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Joy Of Cranleigh – What was happening in Cranleigh in June 1916?

Pictured Above: Cranleigh Village Hospital

The people of Cranleigh were proud of their Village Hospital. Every year, to support it, they held a Pound Day, when provisions and supplies of all kinds were donated in one-pound units. This year Pound Day was on Saturday June 10th, and 658 lbs of goods were given to replenish the hospital’s store cupboards. The following day was Egg Sunday: 384 new-laid eggs were brought to
the parish church for the hospital’s use. That’s a lot of chickens.
In early June shattering news came to Cranleigh that Field-Marshal Lord Kitchener had been drowned when his ship was blown up by a German mine in the North Sea. A memorial service for him and the 600 men who died with him was held on June 14th at the parish church at 8:00pm, when working people would be able to attend. Kitchener’s face was so well known that his death felt like a personal loss.

Joy

Pictured Above: The iconic recruiting poster, by Alfred Leete (Imperial War Museum) Featuring Lord Kitchener.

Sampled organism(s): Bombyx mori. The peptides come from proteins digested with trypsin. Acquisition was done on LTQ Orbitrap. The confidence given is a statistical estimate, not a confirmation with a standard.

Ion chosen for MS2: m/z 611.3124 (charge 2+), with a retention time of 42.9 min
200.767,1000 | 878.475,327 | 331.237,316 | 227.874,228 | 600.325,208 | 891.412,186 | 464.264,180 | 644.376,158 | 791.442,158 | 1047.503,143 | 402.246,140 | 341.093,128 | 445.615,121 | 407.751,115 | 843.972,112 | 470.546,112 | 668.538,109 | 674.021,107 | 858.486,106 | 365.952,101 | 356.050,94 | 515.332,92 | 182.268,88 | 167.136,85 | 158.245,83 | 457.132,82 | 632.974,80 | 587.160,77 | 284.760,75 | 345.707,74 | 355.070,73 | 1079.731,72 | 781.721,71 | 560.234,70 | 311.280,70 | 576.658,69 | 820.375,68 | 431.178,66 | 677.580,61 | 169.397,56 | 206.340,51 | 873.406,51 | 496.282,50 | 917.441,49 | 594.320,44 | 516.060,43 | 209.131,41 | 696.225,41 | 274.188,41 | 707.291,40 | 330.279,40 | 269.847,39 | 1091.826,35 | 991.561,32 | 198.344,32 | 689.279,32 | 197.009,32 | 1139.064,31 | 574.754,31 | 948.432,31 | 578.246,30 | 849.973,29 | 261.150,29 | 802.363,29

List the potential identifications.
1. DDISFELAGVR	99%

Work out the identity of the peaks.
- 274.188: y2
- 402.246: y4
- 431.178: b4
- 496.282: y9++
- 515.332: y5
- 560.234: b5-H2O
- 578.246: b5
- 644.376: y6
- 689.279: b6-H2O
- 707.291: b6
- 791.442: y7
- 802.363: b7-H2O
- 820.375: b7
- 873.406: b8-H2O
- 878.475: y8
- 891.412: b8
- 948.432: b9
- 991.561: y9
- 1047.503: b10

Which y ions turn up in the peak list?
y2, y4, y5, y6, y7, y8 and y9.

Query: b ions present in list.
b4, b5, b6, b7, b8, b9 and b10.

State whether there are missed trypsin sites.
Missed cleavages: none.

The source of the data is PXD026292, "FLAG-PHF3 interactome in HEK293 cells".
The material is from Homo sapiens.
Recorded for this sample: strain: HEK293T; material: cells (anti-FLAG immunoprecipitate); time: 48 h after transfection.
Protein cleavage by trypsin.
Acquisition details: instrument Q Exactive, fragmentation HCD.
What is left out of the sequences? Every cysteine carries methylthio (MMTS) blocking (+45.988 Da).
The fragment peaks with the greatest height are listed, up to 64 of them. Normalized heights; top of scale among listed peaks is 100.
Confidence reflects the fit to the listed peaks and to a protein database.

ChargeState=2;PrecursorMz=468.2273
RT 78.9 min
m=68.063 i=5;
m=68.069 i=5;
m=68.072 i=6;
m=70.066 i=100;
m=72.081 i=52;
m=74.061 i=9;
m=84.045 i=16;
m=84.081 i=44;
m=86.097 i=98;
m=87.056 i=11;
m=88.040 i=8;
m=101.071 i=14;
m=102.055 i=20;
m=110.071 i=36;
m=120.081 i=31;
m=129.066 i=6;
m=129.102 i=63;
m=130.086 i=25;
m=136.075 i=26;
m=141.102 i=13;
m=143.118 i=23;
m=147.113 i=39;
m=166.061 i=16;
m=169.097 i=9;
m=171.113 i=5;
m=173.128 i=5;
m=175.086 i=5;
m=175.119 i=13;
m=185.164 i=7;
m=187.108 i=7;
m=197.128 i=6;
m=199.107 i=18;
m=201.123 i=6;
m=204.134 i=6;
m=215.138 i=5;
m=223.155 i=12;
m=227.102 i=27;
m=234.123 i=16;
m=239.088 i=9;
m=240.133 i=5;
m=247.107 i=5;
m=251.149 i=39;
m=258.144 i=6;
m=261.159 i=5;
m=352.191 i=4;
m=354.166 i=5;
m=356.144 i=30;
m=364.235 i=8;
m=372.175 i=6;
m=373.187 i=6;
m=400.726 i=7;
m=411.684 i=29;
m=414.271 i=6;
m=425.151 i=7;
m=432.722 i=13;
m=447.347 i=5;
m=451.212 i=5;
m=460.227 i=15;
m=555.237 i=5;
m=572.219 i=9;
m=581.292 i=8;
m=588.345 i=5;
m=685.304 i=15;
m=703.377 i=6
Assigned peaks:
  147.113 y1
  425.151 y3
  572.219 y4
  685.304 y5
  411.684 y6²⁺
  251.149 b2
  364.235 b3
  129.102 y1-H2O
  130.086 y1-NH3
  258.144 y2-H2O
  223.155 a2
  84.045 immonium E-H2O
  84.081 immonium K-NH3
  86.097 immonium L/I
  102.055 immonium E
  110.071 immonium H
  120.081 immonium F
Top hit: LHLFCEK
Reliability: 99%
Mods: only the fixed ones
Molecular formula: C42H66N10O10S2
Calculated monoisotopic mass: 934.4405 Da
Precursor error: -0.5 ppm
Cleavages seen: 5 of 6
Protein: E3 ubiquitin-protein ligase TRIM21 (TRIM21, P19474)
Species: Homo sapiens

A.B. Johnston of New Park figures repeatedly in the Surrey Advertiser. This month a man he was employing, called William Holden, 63, a rick-builder, of no fixed address, was building a hay-rick on Parsonage Farm (where St Nicolas Avenue and Parsonage Road now are). He was 12 to 15 feet up when he looked over the edge, slipped and fell. He said that he was not seriously hurt, but Dr Willis was called and had him taken to the Village Hospital by ambulance. He died there four days later, of spinal injuries and ruptured lungs. An inquest was held at the Lady Peak Institute, and gave the verdict of accidental death.
The Hambledon Appeals Tribunal continued to hear appeals against conscription, and continued its severe approach, granting only one or two months’ delay in most cases. Some sympathy was shown to James Greenfield, 40, a jobbing gardener, who had an invalid wife. He was allowed one month, in which time he was to find work of national importance on a farm.

However, rather surprisingly, Jabez Nightingale, 30, furniture dealer, was granted six months, with no reason given. Remember the name: Jabez played a significant part in Cranleigh’s history in
1917. He also owned a popular sweet shop, run by his wife Alice, and coincidentally the postcard of the Lady Peak Institute was on sale there.

Meanwhile, in Egypt, Cranleigh man Rennie Crick, serving in the Royal Army Medical Corps, was about to embark on the RMS Transylvania for France. The 11th Division was needed on the Western Front. The Battle of the Somme was about to begin.

 

The Cranleigh History Society’s next meeting is on Thursday 9th June at 2.30pm for a walk around Gertrude Jekyll’s house, Munstead Wood (ample parking). Guide: Annabel Watts. Cost £5.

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